The Hunting Blind
Rhys A. Brigida
Syracuse, New York USA rbrigid1@twcny.rr.com

From Forum Vol.8, No.4


In this issue I want to address a common concern many of us raise now and then. As your animal collection grows, it's really possible and smart to spend less money on supplies and cages. You have to become a little crafty.

Anyone can fashion an inexpensive tarantularium out of a clear, plastic storage bottle and some household throw-away items. (see illustration).

First, I must say that frequent shopping for supplies at the modern day pet store can build strong, negative attitudes twelve ways. For example, if you are accumulating a large collection of tarantulas, you will soon discover that it is downright silly to purchase a four inch slab of cork bark for $6.99. How about the six ounce package of sphagnum moss for $8.99? The list of items that are overpriced in the name of convenience goes on forever.

Unless you have a lot of disposable income, it's quite impossible to provide shelter for all of your animals at retail price. On the flip-side, there are some bargains at the pet store that are beyond belief. You can buy a ten gallon glass aquarium in most places for about $6.95! It's too bad they are too big and heavy to deal with for most tarantula setups. Don't shop any further, or prepare to suffer and be confused. Just when you begin to trust them for practically giving you this item you discover that a five gallon aquarium costs about $10.95, while a two gallon is priced at (you guessed it) $10.95.

Now wait one minute. No one said I had to do math today. What's going on here? Reverse exponential osmosis? Call Judge Judy. Sam Kinneson, please come back to life for a moment and yell at these people. Whatever is wrong?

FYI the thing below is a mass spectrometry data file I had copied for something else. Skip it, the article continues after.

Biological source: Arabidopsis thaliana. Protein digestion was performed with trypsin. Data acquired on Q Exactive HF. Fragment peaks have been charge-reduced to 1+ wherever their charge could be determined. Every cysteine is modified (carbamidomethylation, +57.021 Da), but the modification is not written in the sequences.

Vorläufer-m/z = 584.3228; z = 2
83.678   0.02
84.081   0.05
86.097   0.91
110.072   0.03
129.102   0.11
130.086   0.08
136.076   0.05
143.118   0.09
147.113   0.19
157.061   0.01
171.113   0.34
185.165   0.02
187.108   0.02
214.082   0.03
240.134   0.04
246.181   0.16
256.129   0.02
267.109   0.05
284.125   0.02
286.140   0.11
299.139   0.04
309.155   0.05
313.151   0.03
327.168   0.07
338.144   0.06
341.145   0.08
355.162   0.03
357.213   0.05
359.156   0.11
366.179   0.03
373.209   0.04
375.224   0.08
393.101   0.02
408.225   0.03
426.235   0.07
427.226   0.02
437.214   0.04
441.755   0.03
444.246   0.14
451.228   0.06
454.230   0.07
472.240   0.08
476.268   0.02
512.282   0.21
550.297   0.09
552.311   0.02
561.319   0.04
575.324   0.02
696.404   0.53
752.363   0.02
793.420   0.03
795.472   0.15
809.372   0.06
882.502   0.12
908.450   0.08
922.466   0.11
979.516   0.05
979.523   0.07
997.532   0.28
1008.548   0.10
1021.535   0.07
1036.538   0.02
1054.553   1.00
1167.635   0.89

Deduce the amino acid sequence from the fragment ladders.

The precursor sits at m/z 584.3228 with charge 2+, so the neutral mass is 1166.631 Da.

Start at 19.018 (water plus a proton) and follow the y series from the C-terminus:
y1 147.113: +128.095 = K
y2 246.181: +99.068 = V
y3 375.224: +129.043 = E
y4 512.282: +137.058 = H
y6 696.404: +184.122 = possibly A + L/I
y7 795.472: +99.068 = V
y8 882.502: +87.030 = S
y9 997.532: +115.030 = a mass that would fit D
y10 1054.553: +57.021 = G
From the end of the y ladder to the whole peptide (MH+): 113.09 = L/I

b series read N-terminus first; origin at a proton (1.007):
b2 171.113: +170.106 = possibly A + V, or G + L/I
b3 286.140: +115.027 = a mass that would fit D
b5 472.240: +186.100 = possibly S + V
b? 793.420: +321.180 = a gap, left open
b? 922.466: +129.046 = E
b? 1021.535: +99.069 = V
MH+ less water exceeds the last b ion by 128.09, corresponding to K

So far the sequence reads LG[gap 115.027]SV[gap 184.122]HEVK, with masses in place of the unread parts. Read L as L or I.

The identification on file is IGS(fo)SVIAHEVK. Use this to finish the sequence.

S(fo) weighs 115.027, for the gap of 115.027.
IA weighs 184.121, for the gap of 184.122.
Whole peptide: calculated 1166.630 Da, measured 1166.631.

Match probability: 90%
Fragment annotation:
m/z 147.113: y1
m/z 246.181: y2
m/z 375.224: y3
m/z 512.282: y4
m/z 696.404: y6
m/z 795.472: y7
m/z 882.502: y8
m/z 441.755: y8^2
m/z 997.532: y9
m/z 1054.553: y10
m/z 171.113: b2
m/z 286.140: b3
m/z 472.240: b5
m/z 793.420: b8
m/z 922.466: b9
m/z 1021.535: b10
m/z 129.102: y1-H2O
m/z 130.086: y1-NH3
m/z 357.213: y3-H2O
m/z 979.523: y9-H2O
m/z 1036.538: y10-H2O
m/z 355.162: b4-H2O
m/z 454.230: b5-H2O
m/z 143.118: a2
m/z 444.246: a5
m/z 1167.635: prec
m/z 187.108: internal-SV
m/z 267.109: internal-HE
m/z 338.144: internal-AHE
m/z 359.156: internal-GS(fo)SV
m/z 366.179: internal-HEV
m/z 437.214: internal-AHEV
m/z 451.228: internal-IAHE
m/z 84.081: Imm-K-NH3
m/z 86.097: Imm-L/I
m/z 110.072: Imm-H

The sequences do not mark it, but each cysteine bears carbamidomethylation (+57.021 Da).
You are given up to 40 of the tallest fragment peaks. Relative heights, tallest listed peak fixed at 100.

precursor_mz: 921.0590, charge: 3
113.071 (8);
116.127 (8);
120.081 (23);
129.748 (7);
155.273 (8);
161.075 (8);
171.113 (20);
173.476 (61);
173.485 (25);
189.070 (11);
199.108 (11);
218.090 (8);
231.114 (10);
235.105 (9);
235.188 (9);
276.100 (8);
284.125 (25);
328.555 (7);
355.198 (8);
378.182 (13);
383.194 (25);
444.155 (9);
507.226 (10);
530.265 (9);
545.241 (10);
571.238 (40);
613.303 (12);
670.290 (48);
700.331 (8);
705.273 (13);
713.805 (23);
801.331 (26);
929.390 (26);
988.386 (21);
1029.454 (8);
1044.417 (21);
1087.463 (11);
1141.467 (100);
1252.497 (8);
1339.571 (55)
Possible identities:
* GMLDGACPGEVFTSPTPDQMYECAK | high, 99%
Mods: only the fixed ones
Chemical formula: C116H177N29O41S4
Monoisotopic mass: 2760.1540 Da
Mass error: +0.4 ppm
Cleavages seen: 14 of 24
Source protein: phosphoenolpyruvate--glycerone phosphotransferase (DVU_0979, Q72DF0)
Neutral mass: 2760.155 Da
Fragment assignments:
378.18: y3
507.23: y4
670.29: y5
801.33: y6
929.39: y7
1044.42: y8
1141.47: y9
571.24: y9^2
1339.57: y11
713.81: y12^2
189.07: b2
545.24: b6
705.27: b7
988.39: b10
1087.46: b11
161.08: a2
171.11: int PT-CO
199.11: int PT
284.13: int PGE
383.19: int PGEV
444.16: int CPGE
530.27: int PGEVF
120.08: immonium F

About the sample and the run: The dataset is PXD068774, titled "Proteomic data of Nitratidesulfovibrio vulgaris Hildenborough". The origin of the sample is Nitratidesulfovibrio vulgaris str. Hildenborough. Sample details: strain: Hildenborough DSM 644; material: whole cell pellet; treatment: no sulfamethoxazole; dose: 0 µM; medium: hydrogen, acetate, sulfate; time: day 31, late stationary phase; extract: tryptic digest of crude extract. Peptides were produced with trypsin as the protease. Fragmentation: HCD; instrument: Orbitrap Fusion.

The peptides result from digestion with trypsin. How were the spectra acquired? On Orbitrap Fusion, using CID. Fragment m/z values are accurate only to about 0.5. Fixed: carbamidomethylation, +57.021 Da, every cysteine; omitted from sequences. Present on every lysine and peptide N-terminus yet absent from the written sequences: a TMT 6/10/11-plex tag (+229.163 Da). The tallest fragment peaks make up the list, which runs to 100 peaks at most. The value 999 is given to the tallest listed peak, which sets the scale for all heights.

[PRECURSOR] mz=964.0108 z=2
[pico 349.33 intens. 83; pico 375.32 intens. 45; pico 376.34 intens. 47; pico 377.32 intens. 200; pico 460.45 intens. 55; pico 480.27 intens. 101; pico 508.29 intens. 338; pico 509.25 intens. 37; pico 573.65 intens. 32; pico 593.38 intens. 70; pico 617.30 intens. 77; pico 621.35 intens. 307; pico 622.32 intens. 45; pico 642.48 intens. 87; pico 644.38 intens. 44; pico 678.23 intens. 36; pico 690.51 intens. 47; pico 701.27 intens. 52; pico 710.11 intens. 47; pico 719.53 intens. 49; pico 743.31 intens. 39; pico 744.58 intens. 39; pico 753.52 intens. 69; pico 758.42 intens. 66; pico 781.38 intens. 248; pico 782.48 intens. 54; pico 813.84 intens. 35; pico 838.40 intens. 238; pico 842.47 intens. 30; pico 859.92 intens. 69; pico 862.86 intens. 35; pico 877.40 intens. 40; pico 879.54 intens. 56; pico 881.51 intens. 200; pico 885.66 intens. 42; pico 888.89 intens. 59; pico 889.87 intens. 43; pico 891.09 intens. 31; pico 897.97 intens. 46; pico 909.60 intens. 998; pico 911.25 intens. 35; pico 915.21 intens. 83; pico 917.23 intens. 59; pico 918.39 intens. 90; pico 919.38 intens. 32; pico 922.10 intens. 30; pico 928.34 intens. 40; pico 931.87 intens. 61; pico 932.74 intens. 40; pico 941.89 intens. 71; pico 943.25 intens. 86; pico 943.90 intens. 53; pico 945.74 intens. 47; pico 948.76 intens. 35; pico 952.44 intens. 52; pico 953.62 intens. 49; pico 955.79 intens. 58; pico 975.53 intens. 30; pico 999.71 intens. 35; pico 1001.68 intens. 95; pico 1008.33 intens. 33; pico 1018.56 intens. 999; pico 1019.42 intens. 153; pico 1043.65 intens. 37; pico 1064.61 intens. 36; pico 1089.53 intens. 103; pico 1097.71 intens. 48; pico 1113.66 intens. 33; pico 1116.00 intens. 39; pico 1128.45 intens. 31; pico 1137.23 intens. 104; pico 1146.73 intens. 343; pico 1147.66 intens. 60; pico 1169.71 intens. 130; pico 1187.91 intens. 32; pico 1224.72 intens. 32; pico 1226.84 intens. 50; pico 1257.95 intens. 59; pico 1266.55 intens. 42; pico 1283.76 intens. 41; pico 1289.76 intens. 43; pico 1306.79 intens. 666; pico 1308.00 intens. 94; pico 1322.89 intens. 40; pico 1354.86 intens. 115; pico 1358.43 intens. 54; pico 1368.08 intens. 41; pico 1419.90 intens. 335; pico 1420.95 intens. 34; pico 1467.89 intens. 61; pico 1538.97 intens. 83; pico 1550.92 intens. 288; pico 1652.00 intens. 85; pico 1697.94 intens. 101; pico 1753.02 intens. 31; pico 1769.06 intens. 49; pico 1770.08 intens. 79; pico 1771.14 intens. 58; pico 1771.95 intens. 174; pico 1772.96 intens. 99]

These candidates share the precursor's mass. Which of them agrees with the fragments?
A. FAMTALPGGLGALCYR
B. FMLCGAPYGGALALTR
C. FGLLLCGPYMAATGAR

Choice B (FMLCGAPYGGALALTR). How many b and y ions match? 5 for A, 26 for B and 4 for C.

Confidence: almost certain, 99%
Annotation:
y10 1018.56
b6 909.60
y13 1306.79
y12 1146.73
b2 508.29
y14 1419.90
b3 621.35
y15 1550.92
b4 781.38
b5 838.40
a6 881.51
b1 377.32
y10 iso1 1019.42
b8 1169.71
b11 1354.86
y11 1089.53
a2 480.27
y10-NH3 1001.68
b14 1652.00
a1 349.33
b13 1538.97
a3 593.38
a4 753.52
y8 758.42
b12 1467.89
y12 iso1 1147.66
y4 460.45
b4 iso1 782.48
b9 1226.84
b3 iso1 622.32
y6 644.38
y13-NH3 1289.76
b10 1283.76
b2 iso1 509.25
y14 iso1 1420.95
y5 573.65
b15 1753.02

I decided to let someone else deal with it. I could not gather enough courage to ask the pet store employee why prices double as aquariums get smaller, and oh, did I mention that the aquarium lids cost twice as much as the tanks? You have to buy a lid when you keep spiders, but the screen and flip top plastic lids don't work too well for large spiders. I think I'm gonna cry now.

Time to cheer up. You have choices. How about those plastic pet homes with the ventilated, snap on lids? Pretty neat. Great handles on those lids. Don't use the handles! Throw them away, or if you just can't bear to trash them, stash the handles in your junk drawer. I have a fine collection of plastic lid handles. I have all the colors except for hot pink. I was thinking of mailing them back to the manufacturer.

The smallest plastic pet cage is only $3.95 and they work great, but the larger sizes are near the $20.00 range. At least with plastic cages the pricing scheme follows the laws of the jungle, meaning the bigger ones cost more. People, you must remember that this is an EMPTY PLASTIC CONTAINER, and there is no empty plastic container on Earth that is worth more than a couple of bucks. Don't part with your hard earned cash so easily.

The vocabulary word for today is "cheapnis." If you spend more than $5 to complete this project, something is wrong. Please follow these few simple steps to make your very own custom-designed tarantularium. Your self esteem will sky-rocket. Be cheap, and be proud. Use the money you saved to buy more tarantulas! Use your imagination and improve upon this basic idea, but remember that simple is beautiful.